Thank You Scientist - Maps Of Non-Existent Places

Review by Shannon Shumaker

To be honest, I wasn’t quite sure what to expect when I listened to Thank You Scientist’s Maps Of Non-Existent Places for the first time. I had heard of the band before, and from what I had heard, they were not something to be missed. And within the first few tracks of Maps Of Non-Existent Places, Thank You Scientist prove that assumption to be absolutely true.

The prelude track on the album builds suspense, but then it fades out and the horns come in on “A Salesman’s Guide To Nonexistence” and within seconds, Thank You Scientist are showcasing just what it is that they’re all about. The overall songwriting on this record is absolutely jaw dropping, which is no surprise coming from the ridiculously talented seven-piece who collectively play over twenty instruments. The vocals on Maps Of Non-Existent Places are incredible, but on top of that, the guitar work is amazing, the rhythm section is on point and the trumpet, saxophone and violin parts add an amazing, jazzy level to this album that no other bands are doing right now, period.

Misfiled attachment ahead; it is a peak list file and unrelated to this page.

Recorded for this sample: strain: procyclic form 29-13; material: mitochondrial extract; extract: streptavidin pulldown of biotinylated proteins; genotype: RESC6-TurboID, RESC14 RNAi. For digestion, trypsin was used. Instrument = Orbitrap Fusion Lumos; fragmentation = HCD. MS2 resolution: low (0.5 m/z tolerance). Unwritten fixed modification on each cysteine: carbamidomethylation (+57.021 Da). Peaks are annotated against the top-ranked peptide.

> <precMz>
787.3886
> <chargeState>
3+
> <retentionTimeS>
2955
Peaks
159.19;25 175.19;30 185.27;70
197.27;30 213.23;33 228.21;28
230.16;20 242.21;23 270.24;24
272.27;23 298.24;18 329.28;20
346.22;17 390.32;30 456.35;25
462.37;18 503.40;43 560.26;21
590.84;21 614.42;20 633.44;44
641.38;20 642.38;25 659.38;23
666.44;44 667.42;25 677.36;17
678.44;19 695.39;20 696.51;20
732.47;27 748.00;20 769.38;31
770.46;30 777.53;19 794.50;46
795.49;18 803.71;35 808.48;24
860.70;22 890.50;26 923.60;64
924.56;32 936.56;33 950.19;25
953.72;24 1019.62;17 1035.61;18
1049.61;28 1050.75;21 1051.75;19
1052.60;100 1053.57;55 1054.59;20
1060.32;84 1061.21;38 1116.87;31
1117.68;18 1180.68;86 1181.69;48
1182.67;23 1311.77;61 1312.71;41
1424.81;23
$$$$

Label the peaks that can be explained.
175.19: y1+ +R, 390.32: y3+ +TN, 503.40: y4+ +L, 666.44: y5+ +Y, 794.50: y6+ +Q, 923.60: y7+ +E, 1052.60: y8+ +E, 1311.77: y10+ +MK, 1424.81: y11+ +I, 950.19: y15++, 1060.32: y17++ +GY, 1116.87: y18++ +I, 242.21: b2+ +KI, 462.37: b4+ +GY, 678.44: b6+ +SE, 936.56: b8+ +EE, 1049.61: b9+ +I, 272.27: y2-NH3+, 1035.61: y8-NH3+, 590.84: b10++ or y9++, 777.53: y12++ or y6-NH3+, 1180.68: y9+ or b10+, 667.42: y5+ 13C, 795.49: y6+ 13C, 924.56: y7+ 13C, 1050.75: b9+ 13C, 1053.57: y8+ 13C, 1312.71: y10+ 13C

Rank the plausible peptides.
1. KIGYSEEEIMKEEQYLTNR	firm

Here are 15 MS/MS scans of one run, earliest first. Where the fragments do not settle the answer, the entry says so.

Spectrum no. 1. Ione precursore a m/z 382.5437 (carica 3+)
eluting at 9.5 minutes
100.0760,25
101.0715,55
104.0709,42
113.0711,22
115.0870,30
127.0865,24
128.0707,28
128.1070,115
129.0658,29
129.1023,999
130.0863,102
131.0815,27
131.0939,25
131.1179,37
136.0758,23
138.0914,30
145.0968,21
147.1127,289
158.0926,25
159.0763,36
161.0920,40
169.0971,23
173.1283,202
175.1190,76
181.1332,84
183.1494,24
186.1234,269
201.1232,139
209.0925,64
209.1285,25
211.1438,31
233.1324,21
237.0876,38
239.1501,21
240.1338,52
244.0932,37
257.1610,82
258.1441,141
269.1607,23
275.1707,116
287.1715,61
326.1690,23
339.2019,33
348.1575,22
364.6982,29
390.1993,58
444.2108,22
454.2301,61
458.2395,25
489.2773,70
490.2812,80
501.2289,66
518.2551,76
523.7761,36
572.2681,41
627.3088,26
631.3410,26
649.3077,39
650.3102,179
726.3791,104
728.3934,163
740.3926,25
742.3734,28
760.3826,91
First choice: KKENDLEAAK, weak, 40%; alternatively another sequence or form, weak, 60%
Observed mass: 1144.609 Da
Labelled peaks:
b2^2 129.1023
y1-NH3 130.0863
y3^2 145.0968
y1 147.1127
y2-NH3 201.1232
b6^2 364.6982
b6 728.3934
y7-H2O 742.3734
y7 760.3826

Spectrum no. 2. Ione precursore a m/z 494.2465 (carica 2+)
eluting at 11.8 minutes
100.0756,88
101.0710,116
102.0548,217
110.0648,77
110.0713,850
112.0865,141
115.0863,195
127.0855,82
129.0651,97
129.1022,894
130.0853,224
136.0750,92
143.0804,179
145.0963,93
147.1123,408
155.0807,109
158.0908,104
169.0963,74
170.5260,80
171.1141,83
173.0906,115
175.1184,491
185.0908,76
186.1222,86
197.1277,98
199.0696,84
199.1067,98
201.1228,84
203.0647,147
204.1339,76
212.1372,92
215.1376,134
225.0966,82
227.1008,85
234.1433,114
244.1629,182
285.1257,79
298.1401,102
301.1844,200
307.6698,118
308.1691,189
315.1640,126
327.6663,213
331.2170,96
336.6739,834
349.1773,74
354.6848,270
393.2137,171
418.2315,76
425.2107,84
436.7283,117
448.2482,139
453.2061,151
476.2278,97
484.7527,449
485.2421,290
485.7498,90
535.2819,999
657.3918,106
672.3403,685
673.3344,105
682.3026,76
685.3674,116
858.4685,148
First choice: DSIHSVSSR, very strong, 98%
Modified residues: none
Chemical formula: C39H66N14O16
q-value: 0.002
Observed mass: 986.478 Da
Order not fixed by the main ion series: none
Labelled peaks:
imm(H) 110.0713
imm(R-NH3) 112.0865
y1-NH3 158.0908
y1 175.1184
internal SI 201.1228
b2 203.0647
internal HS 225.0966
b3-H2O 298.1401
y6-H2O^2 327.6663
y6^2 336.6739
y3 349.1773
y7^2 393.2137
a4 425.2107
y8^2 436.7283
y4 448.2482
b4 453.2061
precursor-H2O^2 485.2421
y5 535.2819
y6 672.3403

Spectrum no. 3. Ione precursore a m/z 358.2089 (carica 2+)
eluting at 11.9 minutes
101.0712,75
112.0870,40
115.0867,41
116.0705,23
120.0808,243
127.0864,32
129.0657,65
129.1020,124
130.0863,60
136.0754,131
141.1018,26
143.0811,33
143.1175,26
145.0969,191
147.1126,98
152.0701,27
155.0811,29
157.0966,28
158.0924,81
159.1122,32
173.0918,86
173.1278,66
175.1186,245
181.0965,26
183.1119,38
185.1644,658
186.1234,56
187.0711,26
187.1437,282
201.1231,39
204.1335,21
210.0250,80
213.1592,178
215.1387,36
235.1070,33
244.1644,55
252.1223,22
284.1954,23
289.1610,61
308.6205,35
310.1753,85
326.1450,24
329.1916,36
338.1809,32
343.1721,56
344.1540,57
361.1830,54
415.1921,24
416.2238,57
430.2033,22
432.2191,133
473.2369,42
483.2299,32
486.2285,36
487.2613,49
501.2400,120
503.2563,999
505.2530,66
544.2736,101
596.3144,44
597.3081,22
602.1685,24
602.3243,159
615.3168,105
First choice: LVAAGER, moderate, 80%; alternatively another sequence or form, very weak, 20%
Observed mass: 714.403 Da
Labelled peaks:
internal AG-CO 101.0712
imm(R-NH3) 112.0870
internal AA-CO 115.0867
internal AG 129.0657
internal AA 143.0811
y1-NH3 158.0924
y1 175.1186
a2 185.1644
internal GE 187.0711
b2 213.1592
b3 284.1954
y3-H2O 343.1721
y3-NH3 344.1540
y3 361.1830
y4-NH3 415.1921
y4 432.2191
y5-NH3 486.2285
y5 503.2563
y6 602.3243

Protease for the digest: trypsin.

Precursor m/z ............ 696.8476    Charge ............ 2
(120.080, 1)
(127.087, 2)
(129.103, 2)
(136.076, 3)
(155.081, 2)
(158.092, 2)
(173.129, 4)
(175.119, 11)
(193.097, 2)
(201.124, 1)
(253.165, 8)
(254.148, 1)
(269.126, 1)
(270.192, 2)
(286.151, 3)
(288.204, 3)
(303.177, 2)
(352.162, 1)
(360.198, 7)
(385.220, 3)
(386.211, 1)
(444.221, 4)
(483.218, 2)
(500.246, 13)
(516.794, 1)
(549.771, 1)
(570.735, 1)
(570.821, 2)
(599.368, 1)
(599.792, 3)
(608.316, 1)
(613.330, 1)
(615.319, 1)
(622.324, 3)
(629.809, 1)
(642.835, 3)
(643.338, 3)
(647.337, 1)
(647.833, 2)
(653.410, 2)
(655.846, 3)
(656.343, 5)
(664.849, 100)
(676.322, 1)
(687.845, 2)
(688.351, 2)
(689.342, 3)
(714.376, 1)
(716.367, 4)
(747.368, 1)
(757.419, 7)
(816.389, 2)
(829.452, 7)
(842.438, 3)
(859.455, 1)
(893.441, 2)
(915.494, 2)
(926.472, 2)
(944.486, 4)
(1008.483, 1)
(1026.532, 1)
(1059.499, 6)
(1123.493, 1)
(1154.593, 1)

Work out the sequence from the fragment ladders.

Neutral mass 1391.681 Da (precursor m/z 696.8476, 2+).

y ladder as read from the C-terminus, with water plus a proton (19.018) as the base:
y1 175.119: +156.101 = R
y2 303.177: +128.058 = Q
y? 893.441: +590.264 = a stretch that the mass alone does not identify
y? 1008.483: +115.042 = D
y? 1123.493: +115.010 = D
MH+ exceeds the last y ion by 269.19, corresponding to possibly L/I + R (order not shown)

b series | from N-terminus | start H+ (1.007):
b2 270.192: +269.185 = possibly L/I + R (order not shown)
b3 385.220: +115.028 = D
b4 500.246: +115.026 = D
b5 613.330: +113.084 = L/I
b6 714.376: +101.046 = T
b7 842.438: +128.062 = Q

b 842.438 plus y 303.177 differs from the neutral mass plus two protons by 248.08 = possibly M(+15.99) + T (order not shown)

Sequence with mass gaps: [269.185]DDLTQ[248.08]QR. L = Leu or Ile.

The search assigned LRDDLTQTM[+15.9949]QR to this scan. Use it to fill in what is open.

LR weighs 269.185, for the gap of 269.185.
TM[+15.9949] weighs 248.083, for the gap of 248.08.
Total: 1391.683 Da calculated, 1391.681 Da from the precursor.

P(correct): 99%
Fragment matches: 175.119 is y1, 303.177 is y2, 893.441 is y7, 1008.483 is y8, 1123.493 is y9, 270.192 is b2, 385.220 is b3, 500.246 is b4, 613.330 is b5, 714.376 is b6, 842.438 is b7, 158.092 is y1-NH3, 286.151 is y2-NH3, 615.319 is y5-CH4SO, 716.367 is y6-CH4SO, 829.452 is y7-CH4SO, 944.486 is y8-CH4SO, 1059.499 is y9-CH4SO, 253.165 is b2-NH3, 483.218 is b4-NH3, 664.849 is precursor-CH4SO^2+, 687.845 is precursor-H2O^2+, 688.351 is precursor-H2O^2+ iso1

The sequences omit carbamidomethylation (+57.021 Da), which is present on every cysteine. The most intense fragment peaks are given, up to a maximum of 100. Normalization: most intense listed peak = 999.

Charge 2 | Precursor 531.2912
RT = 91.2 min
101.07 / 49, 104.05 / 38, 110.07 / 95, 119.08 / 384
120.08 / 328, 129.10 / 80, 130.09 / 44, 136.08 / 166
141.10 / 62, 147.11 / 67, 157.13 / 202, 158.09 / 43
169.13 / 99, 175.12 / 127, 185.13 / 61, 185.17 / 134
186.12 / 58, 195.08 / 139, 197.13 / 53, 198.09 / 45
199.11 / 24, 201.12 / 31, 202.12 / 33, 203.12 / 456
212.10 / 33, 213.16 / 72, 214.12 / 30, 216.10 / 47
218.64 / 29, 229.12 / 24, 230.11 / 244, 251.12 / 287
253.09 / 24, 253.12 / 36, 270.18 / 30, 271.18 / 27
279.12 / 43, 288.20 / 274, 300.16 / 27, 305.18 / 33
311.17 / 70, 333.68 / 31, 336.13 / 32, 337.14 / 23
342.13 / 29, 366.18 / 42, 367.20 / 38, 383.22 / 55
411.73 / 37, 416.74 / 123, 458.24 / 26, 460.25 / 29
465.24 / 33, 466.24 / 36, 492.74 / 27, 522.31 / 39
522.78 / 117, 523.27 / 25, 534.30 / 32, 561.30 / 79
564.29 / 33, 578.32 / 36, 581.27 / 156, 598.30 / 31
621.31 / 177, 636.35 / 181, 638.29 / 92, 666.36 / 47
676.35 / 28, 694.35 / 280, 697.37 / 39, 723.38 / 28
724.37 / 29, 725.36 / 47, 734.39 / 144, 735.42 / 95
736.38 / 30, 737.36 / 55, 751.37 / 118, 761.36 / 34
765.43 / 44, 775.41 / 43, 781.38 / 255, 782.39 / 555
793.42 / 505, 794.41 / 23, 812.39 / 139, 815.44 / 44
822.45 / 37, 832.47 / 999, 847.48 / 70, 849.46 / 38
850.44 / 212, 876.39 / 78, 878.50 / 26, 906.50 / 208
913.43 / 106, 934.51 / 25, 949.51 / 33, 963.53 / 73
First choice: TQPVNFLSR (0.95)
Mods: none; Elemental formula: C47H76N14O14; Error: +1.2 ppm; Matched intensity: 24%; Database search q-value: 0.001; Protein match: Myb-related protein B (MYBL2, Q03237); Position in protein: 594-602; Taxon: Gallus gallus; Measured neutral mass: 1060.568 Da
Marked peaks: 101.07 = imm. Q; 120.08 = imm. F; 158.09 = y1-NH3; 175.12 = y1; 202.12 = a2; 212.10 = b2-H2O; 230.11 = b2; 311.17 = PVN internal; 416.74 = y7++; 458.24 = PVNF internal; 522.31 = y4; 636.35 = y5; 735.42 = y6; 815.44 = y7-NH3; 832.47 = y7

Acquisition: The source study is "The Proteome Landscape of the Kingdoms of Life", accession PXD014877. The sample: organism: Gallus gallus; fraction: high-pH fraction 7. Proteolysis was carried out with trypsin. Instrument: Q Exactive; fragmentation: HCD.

Thank You Scientists sound is like jazz fusion meets progressive rock mixed with classical, metal, and even psychadelic pop undertones. But don’t let the “progressive” label scare you - while normally I can’t make it completely through any other “progressive rock” albums, I was practically hungry for more with Thank You Scientist. With every song that passed I was anxiously waiting to see what they did next, and that’s exactly what an incredible album should do to a listener.

While it’s hard to choose a favorite track on Maps Of Non-Existent Places, the third song on the album, “Feed The Horses” is a very strong contender. The violin in the beginning of the track is gorgeous and when the horns and Mars Volta style vocals come in, I’m in love. Honestly, though, the entire album is just anthematic, theatrical and absolutely mind-blowing. Every single track on Maps Of Non-Existent Places brings something new to the table, (especially the final two tracks, which sound nothing like one another but somehow mesh flawlessly) making it impossible to get bored of this album. Maps Of Non-Existent Places is a masterpiece - you’re definitely missing out if you haven’t given it a listen yet!

Rating: 4.5/5

Listen to "Feed The Horses"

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